Are you driving a deadly vehicle?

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Came across an article by an American commentator comparing driver fatalities in differing vehicles.  He based the article on the records from the Insurance Institute for Highway Safety (IIHS) to compile and organize the statistics for crash deaths and the vehicles, but they are not current, covering model-year automobiles up to 2008.

The auto safety agency ran the stats on all vehicles with 100,000 registrations or more between 2006 and 2009, counting only the deaths of the driver (not passengers) in their statistics.  In the end, the IIHS calculated a ratio of “driver death per million registered vehicles.”

Now, before reading further, note that these are figures for America, not Thailand, and there can be differences in manufacturing design for similar models that were purchased or manufactured here.  Some of the models were also not sold in Thailand so I have omitted them.

Number 10 on the list was the Chevy Colorado Extended Cab.  The majority of deaths (54 per million) were the result of crashes involving no other vehicle.

Number 8 was the Hyundai Tiburon, and there are a few of these kicking around here.  Tiburon from model years 2005 through 2008 led to 96 fatalities per million registrations.  Some 63 deaths per million registrations involved single-vehicle crashes for drivers of the two-door Tiburon.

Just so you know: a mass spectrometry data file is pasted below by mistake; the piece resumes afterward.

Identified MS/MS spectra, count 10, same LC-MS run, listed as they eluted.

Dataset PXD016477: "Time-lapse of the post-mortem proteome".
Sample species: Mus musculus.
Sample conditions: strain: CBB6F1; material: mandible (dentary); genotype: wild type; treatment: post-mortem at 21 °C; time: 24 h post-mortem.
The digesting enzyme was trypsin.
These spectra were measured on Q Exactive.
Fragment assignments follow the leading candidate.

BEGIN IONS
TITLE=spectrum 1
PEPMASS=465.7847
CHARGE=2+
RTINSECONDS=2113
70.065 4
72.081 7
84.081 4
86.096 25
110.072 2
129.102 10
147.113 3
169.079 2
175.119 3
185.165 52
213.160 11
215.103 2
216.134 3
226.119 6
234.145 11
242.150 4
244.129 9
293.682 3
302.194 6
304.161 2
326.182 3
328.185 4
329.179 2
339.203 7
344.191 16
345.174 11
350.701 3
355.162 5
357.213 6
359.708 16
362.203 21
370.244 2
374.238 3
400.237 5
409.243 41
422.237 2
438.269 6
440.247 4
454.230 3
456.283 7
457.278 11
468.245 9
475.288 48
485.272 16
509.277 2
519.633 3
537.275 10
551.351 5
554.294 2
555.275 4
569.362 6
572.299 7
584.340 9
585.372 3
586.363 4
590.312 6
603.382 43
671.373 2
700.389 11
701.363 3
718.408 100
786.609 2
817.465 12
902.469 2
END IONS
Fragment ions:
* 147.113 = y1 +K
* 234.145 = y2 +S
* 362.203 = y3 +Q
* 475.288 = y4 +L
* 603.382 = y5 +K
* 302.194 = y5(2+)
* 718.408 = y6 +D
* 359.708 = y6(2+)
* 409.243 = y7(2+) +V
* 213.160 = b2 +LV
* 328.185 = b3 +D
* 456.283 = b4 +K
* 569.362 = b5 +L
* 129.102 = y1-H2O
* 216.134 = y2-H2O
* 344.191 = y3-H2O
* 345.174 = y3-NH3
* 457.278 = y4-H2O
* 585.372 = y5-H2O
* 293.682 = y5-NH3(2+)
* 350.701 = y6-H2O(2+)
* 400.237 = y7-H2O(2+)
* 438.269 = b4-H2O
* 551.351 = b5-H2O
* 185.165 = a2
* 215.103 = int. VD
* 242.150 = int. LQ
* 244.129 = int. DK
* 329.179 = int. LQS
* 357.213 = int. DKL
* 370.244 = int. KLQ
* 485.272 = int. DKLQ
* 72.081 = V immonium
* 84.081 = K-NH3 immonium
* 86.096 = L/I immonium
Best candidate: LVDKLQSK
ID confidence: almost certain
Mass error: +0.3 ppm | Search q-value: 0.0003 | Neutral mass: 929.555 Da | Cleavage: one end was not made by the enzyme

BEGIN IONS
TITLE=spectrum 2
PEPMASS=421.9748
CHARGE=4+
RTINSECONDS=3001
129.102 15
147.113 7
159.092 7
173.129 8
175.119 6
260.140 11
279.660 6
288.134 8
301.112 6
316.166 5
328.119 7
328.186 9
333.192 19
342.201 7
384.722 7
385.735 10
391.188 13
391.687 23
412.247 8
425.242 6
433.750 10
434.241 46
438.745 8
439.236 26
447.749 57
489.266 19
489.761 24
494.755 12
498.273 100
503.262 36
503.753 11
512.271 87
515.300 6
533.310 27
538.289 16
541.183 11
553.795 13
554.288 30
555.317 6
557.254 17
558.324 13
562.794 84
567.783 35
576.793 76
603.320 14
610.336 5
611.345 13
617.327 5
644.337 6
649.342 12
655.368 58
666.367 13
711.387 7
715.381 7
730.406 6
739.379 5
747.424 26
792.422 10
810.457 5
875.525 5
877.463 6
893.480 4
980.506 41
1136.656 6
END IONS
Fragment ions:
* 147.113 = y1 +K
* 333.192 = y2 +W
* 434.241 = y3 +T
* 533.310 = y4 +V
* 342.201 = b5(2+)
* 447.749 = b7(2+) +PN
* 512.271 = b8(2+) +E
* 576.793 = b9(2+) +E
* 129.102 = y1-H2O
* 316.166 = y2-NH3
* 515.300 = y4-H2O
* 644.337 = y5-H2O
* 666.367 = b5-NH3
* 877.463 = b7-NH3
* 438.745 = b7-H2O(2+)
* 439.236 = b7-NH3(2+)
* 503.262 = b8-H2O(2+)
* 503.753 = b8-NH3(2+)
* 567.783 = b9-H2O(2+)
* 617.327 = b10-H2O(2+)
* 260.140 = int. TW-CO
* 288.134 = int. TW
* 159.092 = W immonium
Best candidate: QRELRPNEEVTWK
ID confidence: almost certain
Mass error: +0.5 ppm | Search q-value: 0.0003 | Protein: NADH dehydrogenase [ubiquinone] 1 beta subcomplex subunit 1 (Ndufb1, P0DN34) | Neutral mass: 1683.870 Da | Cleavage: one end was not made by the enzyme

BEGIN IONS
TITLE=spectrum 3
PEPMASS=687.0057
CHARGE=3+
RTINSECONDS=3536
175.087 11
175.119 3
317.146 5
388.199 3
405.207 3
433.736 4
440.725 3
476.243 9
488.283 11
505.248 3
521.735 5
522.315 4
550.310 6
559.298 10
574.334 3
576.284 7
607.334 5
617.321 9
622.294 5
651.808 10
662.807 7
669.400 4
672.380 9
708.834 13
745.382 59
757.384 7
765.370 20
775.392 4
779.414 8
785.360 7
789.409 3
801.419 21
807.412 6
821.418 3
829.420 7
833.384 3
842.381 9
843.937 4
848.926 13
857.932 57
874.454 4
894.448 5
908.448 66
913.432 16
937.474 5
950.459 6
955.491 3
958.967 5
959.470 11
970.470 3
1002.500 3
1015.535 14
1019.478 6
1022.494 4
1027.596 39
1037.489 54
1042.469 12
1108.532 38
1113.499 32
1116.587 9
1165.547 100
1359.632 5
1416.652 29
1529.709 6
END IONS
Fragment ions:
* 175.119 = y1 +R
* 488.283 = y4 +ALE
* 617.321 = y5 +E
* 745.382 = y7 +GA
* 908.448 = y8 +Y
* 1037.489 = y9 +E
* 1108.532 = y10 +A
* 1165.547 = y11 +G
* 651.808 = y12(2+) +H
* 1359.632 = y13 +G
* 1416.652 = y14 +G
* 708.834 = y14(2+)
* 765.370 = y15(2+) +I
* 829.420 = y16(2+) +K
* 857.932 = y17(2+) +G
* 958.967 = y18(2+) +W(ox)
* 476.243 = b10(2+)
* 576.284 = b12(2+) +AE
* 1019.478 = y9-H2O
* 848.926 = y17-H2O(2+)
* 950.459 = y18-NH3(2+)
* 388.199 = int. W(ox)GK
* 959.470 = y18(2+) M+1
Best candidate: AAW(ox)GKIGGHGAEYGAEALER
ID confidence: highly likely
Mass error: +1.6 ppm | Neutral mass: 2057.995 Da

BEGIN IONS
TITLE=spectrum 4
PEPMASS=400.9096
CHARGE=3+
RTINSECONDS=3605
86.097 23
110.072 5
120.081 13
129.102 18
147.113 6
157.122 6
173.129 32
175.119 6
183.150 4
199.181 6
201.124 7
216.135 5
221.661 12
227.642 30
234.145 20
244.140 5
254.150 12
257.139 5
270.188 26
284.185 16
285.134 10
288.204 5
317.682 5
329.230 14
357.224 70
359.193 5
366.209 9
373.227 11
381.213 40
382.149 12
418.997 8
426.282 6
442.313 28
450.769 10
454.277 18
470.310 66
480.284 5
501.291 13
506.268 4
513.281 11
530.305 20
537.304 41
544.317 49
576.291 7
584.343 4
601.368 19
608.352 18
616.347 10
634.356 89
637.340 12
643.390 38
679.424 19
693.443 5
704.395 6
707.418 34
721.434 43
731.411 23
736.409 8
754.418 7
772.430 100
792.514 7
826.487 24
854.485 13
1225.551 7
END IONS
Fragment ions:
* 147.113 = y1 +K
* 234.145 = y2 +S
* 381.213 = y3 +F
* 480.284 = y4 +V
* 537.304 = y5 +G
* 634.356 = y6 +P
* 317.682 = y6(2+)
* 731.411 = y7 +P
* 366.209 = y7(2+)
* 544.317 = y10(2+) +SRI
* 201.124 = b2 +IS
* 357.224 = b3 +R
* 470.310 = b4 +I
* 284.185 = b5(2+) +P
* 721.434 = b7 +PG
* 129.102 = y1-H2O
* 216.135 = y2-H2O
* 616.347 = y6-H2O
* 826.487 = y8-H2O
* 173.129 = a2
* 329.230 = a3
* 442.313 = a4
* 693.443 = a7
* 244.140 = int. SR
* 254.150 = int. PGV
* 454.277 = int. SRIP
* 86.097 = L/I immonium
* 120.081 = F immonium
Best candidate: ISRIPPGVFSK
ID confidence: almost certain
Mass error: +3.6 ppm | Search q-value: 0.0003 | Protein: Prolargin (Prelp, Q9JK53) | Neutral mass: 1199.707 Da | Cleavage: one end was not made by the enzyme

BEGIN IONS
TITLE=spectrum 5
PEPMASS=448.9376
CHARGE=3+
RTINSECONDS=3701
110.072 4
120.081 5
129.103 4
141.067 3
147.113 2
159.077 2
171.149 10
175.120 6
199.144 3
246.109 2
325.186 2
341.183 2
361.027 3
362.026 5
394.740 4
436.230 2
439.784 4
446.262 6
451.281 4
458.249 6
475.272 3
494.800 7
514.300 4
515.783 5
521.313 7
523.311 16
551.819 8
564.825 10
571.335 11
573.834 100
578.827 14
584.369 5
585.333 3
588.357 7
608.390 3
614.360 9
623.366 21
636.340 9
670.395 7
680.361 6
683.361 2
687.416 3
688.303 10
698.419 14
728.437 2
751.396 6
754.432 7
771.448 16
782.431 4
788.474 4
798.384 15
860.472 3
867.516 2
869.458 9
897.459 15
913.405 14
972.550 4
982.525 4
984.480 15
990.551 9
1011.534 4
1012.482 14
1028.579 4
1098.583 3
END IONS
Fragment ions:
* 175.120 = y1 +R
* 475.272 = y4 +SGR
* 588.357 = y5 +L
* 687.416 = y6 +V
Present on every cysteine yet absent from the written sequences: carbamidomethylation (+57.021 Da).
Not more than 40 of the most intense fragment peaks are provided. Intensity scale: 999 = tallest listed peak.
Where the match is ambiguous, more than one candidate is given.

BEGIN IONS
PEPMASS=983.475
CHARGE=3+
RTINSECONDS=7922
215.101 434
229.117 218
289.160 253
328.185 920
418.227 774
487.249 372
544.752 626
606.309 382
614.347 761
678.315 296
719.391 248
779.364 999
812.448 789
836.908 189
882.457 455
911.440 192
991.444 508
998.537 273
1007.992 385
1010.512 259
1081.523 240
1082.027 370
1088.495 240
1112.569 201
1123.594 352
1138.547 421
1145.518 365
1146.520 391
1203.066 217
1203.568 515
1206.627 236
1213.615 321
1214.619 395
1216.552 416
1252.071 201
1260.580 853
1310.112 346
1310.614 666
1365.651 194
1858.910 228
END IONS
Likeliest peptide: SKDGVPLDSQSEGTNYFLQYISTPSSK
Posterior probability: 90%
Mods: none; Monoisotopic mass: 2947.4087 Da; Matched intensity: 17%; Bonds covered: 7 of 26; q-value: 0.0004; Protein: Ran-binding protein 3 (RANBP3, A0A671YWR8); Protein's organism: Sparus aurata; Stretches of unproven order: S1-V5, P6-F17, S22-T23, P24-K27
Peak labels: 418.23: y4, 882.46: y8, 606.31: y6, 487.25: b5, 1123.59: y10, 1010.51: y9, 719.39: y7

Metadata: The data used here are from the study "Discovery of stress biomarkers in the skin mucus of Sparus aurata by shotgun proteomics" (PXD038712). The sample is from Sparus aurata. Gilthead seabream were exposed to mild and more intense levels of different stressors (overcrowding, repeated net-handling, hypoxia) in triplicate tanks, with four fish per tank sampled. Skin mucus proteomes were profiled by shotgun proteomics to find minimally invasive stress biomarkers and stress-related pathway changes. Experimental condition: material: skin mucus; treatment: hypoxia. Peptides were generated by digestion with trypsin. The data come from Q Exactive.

Number 5 was the Nissan Titan 2WD extended cab pickup from models years 2005 through 2008.  For every million registrations of the vehicle, 111 drivers met their deaths behind the wheel of a Titan, with a wide majority (77 per million registrations) occurring in single-vehicle crashes.

Number 3 was the Chevy Aveo four door.  The IIHS determined there were 119 driver deaths per million car registrations, split evenly between multiple-vehicle crashes and single-vehicle accidents.  The study also showed that smaller cars were the most dangerous for drivers, with the exception of poorly designed pickups.  SUVs composed the safest class of all.

Number 1 in the IIHS list was the two-door Nissan 350Z from model year 2005 to 2008.  143 deaths per million registrations were recorded for the Nissan 350Z drivers during the study period, with 90 deaths per million registrations occurring in single-vehicle crashes.

Although these figures are not totally relevant, what the statistics do show is that in an accidents you are better off in large vehicles (especially SUV’s) rather than small cars.  With our surge in small eco-car sales in the past two years, will we see an increased number of deaths in accidents?  My gut feeling is yes.